Thousands march in Hamilton to 'stand up for steel'

And we ask five of them: Why are you here today?

We ask 5 marchers: Why are you here today?

A march to "stand up for steel" attracted a few thousand workers from all over the province to downtown Hamilton on Saturday.

The workers rallied at city hall and then marched down Main Street, up John Street and around to King Street before attending another rally at the Convention Centre. 

'Stand up for steel' march in Hamilton

7 years ago
Duration 0:55
Workers from around the province face off against U.S. Steel, which bought the former Stelco plants in Hamilton and Nanticoke in 2007 that are now in bankruptcy protection

The march came as local steelworkers and retirees have been anxiously watching the bankruptcy protection process underway for U.S. Steel Canada — a process that may or may not end with a viable steel company in the city and pensions for thousands of retirees.

Below, five people answer the question: Why did you come today?

Brad Walchuk, Laura Harris and their children, Claire, 2, and Andrew, 4

Laura's dad worked at Stelco in the chemistry lab for 40 years.

Brad: "It's just about access to good jobs in the Hamilton community. When you potentially lose a big employer like Stelco, it has ripple effects in every industry now and certainly for the future as well."

Brad Walchuk carries Andrew Harris, 4, as he waves a sign in solidarity with unionized steelworkers in Local 1005. (Kelly Bennett/CBC)

Dave Hutchinson, 63, active steelworker

Hutchinson has worked at Stelco/U.S. Steel Canada for 44 years, working in maintenance on cranes at the plant.

"I'm a steelworker and I'm going to be collecting a pension someday, and I need to be active and make sure that's going to happen.

"[Becoming a steelworker] seemed like a good option a lot of years ago. We all hung in there because they told us at the end of the rainbow there'd be a pension and benefits, right? When you're young, you think, well, should I stay here or should I leave? And after I think it's 10 years, you're now vested in the pension and you've got to think seriously, do I want to give that up? So most of us stayed because of the promise. Stelco was a good employer."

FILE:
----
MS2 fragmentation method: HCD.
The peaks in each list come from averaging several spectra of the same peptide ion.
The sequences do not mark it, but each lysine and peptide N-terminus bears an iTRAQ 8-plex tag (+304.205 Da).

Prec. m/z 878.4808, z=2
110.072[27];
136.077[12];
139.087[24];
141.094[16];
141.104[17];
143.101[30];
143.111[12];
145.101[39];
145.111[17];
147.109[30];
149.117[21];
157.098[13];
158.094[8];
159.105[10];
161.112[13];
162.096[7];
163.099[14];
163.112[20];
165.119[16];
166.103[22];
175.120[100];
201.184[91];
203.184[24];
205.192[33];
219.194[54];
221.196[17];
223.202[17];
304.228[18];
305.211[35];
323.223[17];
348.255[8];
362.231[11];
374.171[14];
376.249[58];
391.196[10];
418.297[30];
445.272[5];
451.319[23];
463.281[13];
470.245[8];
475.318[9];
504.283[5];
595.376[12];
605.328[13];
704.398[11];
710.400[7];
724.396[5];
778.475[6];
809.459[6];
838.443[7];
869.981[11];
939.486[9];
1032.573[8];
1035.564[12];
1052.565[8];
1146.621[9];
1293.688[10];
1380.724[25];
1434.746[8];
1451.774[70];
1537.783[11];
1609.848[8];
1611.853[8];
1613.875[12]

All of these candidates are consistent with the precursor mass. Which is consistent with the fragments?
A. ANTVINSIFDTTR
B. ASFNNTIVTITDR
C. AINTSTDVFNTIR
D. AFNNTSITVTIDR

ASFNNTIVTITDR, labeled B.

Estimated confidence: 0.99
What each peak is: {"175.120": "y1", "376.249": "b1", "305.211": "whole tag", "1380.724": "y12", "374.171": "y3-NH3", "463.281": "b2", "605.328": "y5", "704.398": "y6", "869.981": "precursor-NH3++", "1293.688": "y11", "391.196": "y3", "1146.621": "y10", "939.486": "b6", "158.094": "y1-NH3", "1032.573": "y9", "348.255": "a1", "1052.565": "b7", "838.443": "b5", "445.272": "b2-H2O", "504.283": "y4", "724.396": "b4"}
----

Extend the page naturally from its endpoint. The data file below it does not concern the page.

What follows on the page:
Dave Hutchinson, 63, said he has no immediate plans to retire but wants to know his pension will be there when he's ready. (Kelly Bennett/CBC)

Kathleen Samuel, 71, widow of a retired steelworker

Kathleen's late husband worked at Stelco for 37 years. He retired in 2003 and passed away in 2013.

"It's to show them that we care. You've got to stand up for something. If you don't stand up for something, you're going to fall for anything."

Kathleen Samuel brought a photograph of her late husband, a retired steelworker who died in 2013, to Saturday's march. (Kelly Bennett)

Doug Parry, retired steelworker

Started at Stelco in 1970; worked there until 2007. Never worked directly for U.S. Steel but their decisions affect his retirement package through Stelco.

"I am here because U.S Steel has affected me personally. I'm a retiree. They cut off my cost-of-living [increase] arbitrarily. With the benefits that they cut on Oct. 9, I've personally had to pay hundreds of dollars out of my own pocket and it's forced me to switch to other medicines.

A lot of my brothers and sisters are in worse shape than I am as far as financial stability goes. It's just wrong what U.S. Steel has done. And they brought their 'Carnegie' style up here to do us in. It's terrible what the government's allowing them to get away with.

A lot of us got sick, got injured. Some of them died on the job to produce and make a good living wage for themselves and their families and now that all doesn't matter.

This is also going to have a ripple effect in Hamilton. Because the more we have to depend on agencies in the city, it's going to cost the city more money too.

Doug Mair said the cut to his retiree benefits in October meant he had to switch medications. (Kelly Bennett/CBC)

Eileen White, longtime Hamilton anti-poverty activist

Held a "HONK FOR HAMILTON" sign outside of the rally Saturday.

"We owe steelworkers a hell of a lot in this city. From the first migrants that predominantly started coming from Italy and Portugal and the British Isles. This is why we built this beautiful city.

I didn't work for the steel companies. But there was never a time that, when we were trying to initiate what turned into support benefits for all of us, we always had the trade unions at our back. I might be almost 70 but that doesn't mean I'm going to lay down and say 'Oh well, OK, it's somebody else's [problem].'

My number one expression of Hamilton is 'We have the spirit.' It didn't go anywhere."

Eileen White, a longtime Hamilton activist, said the city owes a lot to steelworkers. (Kelly Bennett/CBC)